[FONT="]Panch Tattva – A Perspective from Various Religions[/FONT]
Dr. D. P. Singh
Ancient Greek and Indian philosophy describes four classical or basic elements of creation and life. These elements are named as earth, water, air and fire. Sometime a fifth element Aether (quintessence) is also included. In the Western tradition, the concept originated from Babylonian mythology. Enuma Elis, a text written in 1800 -1600 BC, describes five cosmic elements as the sea, earth, fire, sky and wind .
Empedocles (ca. 490–430 BC) called these the four “roots”. Plato (424 BC – 348 BC), was first to use the term “element” in reference to air, fire, earth, and water . The Greek word for element, stoicheion meant "smallest division”, a smallest unit from which a word / thing is formed”. Aristotle added aether (quintessence) reasoning that the stars must be made of a different, unchangeable, heavenly substance .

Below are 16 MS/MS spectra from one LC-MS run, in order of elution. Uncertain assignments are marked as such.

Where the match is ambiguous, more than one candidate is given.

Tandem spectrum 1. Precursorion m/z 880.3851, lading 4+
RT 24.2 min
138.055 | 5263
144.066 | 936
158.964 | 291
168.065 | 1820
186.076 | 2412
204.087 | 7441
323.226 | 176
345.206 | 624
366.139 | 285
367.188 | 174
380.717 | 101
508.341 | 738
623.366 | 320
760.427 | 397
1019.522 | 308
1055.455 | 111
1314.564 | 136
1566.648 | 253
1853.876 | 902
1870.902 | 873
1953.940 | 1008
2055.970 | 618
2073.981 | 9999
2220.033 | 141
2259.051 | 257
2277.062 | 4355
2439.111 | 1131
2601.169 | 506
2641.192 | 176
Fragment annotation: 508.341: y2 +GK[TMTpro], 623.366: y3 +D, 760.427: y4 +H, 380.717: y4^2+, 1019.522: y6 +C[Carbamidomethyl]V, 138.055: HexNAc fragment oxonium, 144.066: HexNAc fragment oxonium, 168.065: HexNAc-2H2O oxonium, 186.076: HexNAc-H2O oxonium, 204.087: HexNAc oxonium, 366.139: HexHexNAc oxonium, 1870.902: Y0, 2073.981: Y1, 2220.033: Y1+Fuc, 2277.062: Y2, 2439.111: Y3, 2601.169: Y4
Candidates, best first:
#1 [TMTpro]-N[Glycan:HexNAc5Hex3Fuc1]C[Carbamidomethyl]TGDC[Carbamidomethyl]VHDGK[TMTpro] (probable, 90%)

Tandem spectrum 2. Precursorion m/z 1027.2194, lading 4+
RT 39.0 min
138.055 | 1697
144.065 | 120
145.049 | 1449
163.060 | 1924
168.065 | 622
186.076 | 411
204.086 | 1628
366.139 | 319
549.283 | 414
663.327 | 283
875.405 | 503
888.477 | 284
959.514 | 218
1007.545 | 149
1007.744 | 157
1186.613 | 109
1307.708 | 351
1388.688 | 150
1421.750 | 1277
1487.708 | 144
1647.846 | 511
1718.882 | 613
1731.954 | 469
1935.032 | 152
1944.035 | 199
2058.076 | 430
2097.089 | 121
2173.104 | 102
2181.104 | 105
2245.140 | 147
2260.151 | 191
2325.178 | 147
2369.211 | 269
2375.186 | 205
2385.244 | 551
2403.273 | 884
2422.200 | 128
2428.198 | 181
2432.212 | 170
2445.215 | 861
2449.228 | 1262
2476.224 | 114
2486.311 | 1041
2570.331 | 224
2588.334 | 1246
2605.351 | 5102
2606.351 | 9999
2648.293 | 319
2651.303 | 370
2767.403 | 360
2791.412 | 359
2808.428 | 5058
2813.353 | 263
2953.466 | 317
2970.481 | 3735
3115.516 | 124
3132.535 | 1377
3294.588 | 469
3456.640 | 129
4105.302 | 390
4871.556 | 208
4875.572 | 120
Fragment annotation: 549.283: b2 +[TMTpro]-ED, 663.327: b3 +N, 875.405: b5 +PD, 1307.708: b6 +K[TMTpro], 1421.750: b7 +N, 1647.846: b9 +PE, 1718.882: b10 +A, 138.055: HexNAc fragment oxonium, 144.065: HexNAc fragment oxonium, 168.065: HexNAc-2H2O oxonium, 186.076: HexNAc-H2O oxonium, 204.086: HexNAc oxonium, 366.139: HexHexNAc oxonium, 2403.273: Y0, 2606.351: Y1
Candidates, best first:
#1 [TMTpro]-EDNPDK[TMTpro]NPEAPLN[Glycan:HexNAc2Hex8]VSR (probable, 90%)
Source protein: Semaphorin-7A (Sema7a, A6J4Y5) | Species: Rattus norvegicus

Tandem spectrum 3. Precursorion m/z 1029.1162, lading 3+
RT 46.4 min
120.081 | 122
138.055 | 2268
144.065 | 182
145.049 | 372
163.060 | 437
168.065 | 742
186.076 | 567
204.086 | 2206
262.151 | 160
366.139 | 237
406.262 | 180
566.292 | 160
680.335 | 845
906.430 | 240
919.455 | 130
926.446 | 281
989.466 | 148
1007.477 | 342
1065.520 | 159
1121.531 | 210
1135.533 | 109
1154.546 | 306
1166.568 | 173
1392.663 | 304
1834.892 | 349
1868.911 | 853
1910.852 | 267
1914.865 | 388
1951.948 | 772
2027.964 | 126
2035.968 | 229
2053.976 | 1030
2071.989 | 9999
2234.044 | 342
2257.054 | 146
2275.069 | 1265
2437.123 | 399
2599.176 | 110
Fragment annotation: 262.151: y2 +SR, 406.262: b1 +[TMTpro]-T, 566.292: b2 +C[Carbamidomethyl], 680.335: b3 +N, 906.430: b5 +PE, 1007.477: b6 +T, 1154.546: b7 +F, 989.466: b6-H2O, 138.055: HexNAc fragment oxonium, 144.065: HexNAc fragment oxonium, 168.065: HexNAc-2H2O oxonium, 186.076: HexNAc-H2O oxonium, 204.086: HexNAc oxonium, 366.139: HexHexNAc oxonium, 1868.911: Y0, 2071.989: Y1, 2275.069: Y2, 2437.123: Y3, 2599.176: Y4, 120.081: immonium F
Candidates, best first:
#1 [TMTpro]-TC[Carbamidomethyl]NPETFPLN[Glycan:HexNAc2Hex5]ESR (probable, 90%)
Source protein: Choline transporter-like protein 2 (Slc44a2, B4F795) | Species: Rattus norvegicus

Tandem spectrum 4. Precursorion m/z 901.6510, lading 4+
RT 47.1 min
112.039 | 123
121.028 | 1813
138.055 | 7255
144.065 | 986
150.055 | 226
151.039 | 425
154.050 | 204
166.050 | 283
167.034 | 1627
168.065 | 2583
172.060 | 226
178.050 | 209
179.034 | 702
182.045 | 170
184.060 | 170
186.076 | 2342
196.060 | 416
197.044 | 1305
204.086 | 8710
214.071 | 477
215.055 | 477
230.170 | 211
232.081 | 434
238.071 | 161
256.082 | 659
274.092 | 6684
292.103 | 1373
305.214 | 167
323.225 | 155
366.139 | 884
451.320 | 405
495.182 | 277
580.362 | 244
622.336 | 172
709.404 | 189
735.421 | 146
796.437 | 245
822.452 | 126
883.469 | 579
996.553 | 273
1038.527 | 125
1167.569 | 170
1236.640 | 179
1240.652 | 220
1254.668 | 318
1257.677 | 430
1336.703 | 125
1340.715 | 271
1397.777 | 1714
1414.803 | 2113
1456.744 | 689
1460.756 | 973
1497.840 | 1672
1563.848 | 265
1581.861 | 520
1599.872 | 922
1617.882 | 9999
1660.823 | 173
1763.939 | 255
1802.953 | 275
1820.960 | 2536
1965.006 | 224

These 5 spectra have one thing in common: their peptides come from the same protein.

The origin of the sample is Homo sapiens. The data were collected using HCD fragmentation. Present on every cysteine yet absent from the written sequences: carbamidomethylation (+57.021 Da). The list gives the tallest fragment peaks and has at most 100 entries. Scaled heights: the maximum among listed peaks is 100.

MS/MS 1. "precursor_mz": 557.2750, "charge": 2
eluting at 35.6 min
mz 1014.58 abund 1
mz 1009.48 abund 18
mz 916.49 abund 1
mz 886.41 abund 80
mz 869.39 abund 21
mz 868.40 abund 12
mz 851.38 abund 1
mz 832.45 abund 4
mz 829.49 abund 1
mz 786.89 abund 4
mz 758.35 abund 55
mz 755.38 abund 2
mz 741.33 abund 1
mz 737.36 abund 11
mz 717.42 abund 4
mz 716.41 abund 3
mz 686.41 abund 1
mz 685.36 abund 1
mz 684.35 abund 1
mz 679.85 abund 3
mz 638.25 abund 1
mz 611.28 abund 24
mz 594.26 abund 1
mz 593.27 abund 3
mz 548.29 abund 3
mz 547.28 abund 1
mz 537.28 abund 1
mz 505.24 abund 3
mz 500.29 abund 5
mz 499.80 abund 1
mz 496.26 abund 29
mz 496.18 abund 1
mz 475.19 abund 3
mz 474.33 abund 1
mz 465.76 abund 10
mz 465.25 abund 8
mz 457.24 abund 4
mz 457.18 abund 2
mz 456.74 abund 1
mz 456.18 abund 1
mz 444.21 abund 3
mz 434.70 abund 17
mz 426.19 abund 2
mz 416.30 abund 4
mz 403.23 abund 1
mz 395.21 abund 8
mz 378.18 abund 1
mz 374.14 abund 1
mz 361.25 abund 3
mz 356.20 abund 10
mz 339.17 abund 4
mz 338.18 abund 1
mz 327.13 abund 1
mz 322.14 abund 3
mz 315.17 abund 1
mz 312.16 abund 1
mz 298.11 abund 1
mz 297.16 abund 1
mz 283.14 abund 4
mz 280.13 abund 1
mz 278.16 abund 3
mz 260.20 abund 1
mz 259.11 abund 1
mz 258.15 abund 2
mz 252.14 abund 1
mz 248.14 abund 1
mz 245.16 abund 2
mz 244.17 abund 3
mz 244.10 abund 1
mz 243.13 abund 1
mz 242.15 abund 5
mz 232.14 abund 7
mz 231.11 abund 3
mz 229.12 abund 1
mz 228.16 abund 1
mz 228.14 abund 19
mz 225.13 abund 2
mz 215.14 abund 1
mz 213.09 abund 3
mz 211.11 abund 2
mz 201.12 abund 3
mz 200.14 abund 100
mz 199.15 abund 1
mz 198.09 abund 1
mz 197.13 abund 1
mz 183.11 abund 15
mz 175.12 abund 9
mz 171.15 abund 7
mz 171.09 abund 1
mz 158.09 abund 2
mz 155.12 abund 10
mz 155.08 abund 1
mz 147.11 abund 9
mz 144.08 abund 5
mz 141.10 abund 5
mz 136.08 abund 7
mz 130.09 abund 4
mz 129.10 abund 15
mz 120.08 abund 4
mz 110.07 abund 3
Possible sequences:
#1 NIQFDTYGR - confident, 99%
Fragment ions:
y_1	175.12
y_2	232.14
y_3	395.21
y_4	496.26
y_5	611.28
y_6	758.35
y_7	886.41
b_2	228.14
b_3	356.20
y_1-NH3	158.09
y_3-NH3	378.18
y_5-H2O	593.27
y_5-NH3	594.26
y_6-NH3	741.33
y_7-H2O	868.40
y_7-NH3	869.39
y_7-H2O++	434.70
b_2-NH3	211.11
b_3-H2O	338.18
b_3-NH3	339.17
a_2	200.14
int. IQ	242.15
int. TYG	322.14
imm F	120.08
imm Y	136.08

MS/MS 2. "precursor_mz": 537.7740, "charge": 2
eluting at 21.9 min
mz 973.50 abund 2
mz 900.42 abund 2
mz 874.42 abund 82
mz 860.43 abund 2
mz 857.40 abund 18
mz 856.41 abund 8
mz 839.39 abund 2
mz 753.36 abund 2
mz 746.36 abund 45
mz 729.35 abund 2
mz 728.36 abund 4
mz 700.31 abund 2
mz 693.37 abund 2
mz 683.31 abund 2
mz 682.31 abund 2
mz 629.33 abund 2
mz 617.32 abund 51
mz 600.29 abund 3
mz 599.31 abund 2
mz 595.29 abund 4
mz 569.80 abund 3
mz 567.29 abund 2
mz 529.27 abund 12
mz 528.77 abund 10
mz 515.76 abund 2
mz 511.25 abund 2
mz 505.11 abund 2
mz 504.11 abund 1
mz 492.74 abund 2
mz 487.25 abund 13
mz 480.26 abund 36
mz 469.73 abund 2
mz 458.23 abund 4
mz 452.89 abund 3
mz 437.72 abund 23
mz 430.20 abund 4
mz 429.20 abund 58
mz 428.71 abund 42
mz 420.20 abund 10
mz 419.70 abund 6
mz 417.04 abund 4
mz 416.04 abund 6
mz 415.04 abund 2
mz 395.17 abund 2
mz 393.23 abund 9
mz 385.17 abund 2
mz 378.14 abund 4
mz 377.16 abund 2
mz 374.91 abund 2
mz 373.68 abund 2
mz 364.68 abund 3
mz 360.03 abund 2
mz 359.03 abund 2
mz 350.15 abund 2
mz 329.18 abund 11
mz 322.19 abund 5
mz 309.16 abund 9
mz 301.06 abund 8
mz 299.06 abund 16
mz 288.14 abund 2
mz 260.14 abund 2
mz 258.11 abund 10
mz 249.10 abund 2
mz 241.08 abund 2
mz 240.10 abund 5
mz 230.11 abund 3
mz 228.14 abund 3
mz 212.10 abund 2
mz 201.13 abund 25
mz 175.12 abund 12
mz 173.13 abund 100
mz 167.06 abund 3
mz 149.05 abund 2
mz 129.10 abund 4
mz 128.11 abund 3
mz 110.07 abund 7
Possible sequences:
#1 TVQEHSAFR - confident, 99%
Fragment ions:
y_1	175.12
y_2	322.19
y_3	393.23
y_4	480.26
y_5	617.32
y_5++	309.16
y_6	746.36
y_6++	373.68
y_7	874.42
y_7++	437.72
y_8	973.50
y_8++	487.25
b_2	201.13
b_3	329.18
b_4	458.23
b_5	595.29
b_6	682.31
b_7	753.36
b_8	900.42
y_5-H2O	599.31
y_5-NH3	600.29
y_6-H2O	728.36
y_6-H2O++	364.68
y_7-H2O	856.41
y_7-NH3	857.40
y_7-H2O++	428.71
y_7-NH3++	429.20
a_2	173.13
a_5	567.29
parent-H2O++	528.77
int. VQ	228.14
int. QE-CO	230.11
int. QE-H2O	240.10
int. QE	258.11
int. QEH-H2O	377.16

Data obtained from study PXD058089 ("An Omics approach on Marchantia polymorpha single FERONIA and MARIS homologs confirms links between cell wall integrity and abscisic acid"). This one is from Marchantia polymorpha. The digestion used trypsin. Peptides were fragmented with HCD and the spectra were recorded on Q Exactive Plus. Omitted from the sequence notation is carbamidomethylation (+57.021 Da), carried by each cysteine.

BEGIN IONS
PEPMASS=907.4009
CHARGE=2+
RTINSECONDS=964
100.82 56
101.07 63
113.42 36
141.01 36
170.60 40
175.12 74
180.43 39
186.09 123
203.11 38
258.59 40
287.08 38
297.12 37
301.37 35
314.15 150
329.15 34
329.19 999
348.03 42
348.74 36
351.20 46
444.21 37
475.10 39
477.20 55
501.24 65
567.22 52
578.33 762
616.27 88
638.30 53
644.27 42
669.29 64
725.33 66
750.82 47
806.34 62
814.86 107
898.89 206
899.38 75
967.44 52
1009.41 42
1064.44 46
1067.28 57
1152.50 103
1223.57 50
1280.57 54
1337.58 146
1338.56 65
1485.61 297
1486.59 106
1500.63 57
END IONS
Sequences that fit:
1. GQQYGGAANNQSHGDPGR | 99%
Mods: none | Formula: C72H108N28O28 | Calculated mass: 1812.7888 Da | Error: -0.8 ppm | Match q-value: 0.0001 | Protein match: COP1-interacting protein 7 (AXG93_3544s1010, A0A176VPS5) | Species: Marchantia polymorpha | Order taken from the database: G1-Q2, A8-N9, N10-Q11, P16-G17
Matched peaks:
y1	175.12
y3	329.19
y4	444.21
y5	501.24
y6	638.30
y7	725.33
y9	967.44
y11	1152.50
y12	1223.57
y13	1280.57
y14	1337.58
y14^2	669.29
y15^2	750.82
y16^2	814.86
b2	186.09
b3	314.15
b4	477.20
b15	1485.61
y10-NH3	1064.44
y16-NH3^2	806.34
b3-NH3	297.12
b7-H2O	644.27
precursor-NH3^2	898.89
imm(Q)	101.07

These five basic elements (Panch Tattva)of nature are also known as ‘the elements of life’ or ‘the elements of survival’. It is important to note that within these, and through these, life has prevailed and evolved. Without these elements life could not exist. Thereby, with the passage of time, number five has got special significance in almost all the religions.
Five – A Special Number
In Christianity number five has a special significance in terms of the ‘Five Wounds of Jesus Christ’ (e. g. the scourging at the pillar, the crowning with thorns, the wounds in Christ's hands, the wounds in Christ's feet, and the side wound of Christ). The book of Psalms of the Jewish is also arranged into five books. The holy scripture of the Jews - The Torah- contains five books— Genesis, Exodus, Leviticus, Numbers, and Deuteronomy. These are collectively called the Five Books of Moses .